In my last post I suggested you perform an exercise in meta-consciousness: Bring to a conscious level your belief system about swimming—the ideas (often unconscious) that guide nearly every choice you make—and consider where they originated and whether your experience confirms them as true . . . or calls them into question. I then listed the five First Principles that guide my personal practice and my teaching and coaching.
Choosing Core Principles
Before I proceed to the details of those principles, I’d like to suggest one more set of five principles to guide your swimming. These are Core Principles. What’s the difference between First and Core Principles?
First Principles represent a set of verifiable truths about how swimming works—the universal conditions and challenges the vast majority of swimmers encounter.
Core Principles are a set of enduring and essential tenets to guide thought and action. They help ensure that you always maintain absolute clarity on your reasons for swimming, and that you act in ways most likely to fulfill those reasons.
I have been a goal-oriented swimmer for 50 years, since I first joined my high school team in the fall of 1965. But I only realized the importance of, and clarified this set of core principles as I approached my mid-50s. My swimming experience has been far more consistently positive and satisfying; I’ve performed on a strikingly higher level in competition; and I’ve consistently achieved the goals I’ve set since then.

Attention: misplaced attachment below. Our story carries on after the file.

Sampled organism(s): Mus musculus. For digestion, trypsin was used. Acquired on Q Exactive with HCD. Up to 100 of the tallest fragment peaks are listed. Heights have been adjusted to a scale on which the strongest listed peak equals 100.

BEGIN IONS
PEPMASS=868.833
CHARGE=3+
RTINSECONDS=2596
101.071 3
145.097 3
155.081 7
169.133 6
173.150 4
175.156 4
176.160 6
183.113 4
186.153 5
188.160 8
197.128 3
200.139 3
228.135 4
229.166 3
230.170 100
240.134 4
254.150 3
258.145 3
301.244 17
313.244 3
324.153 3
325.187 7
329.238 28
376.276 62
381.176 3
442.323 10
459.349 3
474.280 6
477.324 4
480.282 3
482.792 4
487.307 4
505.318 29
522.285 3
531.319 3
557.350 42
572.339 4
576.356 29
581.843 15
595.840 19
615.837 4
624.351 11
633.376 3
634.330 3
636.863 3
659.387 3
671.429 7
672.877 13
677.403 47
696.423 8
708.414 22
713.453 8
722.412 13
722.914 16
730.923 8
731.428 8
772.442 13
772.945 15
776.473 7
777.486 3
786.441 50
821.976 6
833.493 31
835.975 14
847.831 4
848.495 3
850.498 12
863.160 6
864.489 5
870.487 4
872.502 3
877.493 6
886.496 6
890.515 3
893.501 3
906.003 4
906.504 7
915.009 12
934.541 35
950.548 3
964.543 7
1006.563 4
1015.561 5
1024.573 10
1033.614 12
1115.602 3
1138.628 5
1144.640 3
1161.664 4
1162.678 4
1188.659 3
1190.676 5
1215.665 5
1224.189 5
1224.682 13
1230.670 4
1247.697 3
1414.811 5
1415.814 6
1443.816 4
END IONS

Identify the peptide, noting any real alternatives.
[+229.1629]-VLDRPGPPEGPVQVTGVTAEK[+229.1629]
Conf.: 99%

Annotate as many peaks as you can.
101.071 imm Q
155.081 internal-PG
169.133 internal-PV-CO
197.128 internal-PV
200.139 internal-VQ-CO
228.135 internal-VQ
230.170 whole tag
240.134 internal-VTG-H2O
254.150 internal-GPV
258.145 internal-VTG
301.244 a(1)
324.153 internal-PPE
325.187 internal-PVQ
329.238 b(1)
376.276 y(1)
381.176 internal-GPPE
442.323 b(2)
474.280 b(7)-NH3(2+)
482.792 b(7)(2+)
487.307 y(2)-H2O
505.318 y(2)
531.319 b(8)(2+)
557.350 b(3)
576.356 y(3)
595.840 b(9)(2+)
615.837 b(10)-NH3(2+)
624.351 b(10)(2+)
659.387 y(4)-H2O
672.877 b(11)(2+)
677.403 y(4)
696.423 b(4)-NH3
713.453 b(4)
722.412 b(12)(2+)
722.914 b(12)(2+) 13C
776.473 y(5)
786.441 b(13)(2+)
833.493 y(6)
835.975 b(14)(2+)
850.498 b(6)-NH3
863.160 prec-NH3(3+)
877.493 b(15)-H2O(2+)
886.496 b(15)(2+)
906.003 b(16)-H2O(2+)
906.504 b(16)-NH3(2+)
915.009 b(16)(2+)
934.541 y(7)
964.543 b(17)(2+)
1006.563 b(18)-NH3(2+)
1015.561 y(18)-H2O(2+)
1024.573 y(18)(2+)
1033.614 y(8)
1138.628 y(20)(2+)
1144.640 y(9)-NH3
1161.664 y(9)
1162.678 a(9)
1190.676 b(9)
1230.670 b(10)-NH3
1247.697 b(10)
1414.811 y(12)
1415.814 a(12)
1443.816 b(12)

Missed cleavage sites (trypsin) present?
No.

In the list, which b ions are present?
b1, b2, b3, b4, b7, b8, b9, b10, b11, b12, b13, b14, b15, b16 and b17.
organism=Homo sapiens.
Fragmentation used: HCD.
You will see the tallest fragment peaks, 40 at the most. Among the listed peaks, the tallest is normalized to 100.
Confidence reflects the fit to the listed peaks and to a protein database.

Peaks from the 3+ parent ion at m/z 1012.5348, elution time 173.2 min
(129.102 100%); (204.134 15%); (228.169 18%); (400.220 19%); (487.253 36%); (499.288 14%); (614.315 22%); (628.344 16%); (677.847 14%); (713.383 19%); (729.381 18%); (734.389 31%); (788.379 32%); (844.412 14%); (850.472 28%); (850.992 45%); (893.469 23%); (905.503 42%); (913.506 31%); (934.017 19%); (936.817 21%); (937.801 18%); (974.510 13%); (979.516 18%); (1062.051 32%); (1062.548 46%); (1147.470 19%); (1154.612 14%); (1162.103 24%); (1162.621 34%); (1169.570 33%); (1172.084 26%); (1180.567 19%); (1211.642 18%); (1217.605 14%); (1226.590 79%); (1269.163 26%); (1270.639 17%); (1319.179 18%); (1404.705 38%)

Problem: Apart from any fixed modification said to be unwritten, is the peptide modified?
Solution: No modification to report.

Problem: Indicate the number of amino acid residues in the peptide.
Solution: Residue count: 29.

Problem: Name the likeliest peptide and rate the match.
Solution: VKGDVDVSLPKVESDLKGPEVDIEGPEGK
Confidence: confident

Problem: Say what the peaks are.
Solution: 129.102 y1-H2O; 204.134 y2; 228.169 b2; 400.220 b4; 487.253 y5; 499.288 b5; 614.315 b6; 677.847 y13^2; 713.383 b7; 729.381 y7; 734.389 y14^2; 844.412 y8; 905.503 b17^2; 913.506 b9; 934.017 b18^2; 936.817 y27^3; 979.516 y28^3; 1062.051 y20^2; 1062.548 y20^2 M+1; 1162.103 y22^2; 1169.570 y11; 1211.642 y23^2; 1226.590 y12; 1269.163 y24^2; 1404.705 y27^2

• To be considered core, principles for anything should be few in number–three to five. A larger number increases the likelihood that they’re peripheral rather than core.
• Core principles should also remain valid whether you’re a novice or an expert, and resonate as strongly decades from now as they do today.
• Core principles should be effective as guidelines to evaluate possibilities; solve problems; assess information or advice; answer questions; and . . . most critically, to ensure that you align your actions with your intentions.
Five Core Principles for Swimming Well
Here are the five Core Principles that have guided my swimming and coaching for the past 10-plus years. Try them on yourself and see how they work for you.
- Focus on improvement. Start every swimming session with the explicit intention to be a better swimmer when you finish. Or, as Total Immersion enthusiast Hadar Aviram said, “Never swim a lap in vain.” In particular, each time you push off the wall, do so with a conscious intention of honing a skill or enhancing a sensation or experience—and a clear plan for accomplishing that. The plan you form should be based on the First Principles.
- Practice economy and sustainability. Seek to do less, before doing more. Conserve–before generating or expending–energy. Reduce resistance before increasing force. Stroke more effectively, before stroking faster.
- Never practice struggle.Work with, not against, the water. Move like Align your efforts with existing (or natural) forces, like gravity.
- Swimming should make you feel good physically. During your swim. Immediately after swimming. And over the long term. If this isn’t the case, review the previous two principles.
- Swimming should make you feel better about yourself. If you experience prolonged frustration or a sense of failure, compare your actions to the first three principles.
In my next post I’ll write in detail about the first principle that should guide you as you set priorities, evaluate information—whether an on-line or printed article or an informal suggestion or ‘stroke tip;’ plan a practice or decide how to swim a set or race: Human Swimmers are Energy Wasting Machines.